- Work at the interface of ecosystem science and climate change.
- Determine the controls on arctic methane flux from an area of significant current production now, and potentially unprecedented emissions in the future.
- Training in cutting edge and interdisciplinary techniques in, biogeochemistry and microbiology
Methane (CH4) is an important greenhouse gas that is ~25 times more powerful than CO2 at trapping the Sun's energy. Methane cycling is intrinsically linked to microbial processes.
Arctic ecosystems such as tundra are a substantial source of this gas and the region is subject to rapid environmental change. There is therefore considerable interest in the processes involved in CH4 production in waterlogged soils in the arctic, and in the processes that lead to its emission to the atmosphere. It is generally thought that CH4 produced in waterlogged soils is emitted by a combination of three processes: 1) by diffusion through water-filled pores, 2) by abrupt release of bubbles, and 3) through internal spaces in the stems of grass-like plants which are adapted to live in waterlogged soils. Further, until recent research by members of our team, it was thought that most methane was emitted during the summer. This has been challenged by findings suggesting that substantial quantities of methane can be produced during the autumn as soil profiles hover around the 0 0C mark during freeze in: the so called ‘zero curtain’ (Zona et al PNAS 2016). It is hypothesised that methane oxidation is suppressed by the surface freeze in which permits more methane to escape that would otherwise be expected. This leaves us with questions as to how the methane is emitted through plants and how microbes function with respect to rhizosphere methane production and oxidation under such conditions. In this project the student will collect Arctic soil cores from Alaska and, under controlled laboratory conditions, simulate the ‘zero curtain’ period to examine the role of plants and microbes in determining emissions under such conditions.
The student will:
- Collect frozen intact soil cores complete with surface vegetation for shipping to the Open University controlled environment facility.
- Develop modified freezers so that the zero curtain can be simulated for individual cores
- make methane flux measurements from these mesocosms during the simulated zero curtain;
- study microbial methane production and uptake within soils subject to freeze, which will include molecular identification and culturing.
Training and Skills
Students will be given training in biogeochemical techniques (e.g. quantum cascade laser spectroscopy) for the analysis of methane in air and also for the analysis of methane produced or consumed within soils. In addition, the student will gain training in in process level microbiology and microbial ecology. The Ecosystems and Geobiology Laboratory has comprehensive laboratory facilities for such analyses. The student will also gain training in field research and in the design of field campaigns and manipulation experiments. Use of the OU’s controlled environment facility allows training in closely controlled manipulation experiments so as to minimise confounding factors that may be encountered in field studies.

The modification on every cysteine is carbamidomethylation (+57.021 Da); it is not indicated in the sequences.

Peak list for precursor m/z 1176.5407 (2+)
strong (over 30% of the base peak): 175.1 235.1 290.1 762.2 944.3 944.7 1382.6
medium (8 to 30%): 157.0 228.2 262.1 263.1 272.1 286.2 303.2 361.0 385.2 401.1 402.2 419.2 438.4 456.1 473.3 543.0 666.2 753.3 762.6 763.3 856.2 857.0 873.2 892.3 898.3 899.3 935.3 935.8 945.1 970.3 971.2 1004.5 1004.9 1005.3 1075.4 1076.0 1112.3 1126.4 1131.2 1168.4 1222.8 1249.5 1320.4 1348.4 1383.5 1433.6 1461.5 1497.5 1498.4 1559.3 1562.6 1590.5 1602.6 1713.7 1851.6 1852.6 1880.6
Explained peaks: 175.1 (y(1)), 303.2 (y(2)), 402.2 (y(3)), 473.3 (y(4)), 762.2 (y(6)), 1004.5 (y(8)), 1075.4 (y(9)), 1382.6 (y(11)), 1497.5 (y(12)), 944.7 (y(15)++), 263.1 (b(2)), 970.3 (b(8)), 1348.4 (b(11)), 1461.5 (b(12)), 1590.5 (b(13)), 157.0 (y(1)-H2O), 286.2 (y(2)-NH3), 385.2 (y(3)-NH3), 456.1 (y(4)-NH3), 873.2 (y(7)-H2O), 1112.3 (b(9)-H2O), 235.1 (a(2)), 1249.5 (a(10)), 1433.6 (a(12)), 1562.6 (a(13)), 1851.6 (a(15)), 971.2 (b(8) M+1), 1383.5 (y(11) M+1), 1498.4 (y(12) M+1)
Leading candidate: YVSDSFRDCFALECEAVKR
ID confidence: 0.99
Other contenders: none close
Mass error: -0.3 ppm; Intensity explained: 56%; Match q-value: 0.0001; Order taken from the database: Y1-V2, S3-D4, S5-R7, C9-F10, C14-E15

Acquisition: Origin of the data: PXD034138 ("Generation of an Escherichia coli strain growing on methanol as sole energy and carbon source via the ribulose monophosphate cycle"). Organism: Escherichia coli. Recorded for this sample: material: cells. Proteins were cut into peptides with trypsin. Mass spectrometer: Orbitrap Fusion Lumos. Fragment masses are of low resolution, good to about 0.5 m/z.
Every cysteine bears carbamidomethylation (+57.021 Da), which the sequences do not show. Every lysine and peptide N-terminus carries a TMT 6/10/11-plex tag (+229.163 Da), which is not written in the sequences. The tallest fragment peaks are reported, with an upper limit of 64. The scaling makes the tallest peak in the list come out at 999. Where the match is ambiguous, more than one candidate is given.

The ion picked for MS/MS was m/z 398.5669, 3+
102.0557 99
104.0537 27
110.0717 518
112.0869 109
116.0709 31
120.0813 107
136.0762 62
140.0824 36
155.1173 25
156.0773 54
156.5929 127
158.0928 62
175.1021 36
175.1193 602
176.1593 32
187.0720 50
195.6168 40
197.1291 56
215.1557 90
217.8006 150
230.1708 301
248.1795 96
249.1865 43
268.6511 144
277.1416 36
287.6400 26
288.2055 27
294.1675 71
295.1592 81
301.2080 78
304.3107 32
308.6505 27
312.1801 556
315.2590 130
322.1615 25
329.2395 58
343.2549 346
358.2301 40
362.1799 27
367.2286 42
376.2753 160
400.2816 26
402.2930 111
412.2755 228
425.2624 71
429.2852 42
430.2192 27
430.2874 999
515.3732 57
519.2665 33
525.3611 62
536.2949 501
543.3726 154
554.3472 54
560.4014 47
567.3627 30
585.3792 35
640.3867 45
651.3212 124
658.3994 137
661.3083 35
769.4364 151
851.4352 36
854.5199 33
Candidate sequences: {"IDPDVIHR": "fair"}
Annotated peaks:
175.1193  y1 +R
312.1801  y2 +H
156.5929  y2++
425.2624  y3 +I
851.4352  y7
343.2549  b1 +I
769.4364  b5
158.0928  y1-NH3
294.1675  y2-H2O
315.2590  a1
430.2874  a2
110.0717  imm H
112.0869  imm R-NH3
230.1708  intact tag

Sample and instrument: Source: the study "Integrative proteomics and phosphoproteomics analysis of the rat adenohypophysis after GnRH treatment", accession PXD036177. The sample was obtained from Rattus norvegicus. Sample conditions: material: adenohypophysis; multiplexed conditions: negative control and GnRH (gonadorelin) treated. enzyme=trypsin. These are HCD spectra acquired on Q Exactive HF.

CENTA students will be provided with 45 days training from CENTA through their PhD which includes a 5-day residential and a 10-day work placement. In the first year, students will undertake training in general environmental science, research methods and core skills as a single cohort. Training in years 2 and 3 will progress from core skills to masterclasses specific to the project and overall scientific theme.
Year 1: Perform a literature review, collect cores and initiate controlled environment mesocosm experiments
Year 2: Perform the bulk of the measurements of methane exchange while investigating the microbiology of the soils. Submit manuscript 1 on mesocosm findings. Present at BES.
Year 3: Finalise data collection and analysis, submit manuscripts 2 and 3 on mesocosm emissions and on microbial processes respectively and complete thesis, present at EGU in Vienna.
Partners and collaboration (including CASE)
CEH offer expertise in plant-soil interactions.
Students should have a strong background in, and enthusiasm for environmental science, geography or environmental biology. The student will join a well-established team researching biogeochemistry, microbial ecology and ecosystem science at the Open University. A valid driving license is essential.
Please contact Vincent Gauci (firstname.lastname@example.org) for further information.
Applications should include:
- a cover letter outlining why the project is of interest and how their skills match those required,
- an academic CV containing contact details of three academic references
- a CENTA application form, downloadable from centa.org.uk/media/1202/centa-studentship-application-form.docx
- and an Open University application form, downloadable from: http://www.open.ac.uk/students/research/sites/www.open.ac.uk.students.research/files/documents/Application%20form.docx
Apologies that some bits of information are requested multiple times on different forms. Please fill in everything requested.
Applications should be sent to
by 5 pm on 25th January 2017